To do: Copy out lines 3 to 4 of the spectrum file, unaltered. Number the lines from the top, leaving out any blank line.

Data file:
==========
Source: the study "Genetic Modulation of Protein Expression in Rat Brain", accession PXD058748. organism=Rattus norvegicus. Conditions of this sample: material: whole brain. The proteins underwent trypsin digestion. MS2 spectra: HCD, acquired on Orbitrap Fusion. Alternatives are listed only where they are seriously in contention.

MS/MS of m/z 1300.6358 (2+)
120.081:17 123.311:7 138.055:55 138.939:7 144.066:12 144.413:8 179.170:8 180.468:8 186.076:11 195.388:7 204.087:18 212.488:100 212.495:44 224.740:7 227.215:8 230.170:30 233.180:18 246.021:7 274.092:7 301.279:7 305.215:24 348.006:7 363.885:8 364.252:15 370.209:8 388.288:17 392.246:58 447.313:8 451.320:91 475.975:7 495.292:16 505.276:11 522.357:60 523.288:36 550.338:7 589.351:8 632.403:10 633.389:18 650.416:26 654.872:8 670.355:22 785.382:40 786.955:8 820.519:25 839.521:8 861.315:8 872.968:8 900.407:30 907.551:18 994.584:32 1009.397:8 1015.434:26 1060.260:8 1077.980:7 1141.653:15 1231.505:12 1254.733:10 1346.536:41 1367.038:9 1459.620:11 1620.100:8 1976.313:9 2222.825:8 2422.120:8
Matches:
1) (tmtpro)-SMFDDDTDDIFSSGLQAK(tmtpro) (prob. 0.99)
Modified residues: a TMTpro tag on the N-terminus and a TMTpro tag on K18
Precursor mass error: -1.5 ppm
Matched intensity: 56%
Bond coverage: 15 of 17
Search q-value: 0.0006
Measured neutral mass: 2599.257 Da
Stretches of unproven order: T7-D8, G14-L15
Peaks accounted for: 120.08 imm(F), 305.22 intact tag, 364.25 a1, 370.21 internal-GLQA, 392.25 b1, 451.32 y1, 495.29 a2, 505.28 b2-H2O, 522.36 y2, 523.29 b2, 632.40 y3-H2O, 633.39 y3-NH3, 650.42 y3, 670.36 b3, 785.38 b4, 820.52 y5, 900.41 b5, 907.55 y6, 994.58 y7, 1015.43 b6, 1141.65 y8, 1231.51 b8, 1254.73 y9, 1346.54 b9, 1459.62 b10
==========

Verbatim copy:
120.081:17 123.311:7 138.055:55 138.939:7 144.066:12 144.413:8 179.170:8 180.468:8 186.076:11 195.388:7 204.087:18 212.488:100 212.495:44 224.740:7 227.215:8 230.170:30 233.180:18 246.021:7 274.092:7 301.279:7 305.215:24 348.006:7 363.885:8 364.252:15 370.209:8 388.288:17 392.246:58 447.313:8 451.320:91 475.975:7 495.292:16 505.276:11 522.357:60 523.288:36 550.338:7 589.351:8 632.403:10 633.389:18 650.416:26 654.872:8 670.355:22 785.382:40 786.955:8 820.519:25 839.521:8 861.315:8 872.968:8 900.407:30 907.551:18 994.584:32 1009.397:8 1015.434:26 1060.260:8 1077.980:7 1141.653:15 1231.505:12 1254.733:10 1346.536:41 1367.038:9 1459.620:11 1620.100:8 1976.313:9 2222.825:8 2422.120:8
Matches: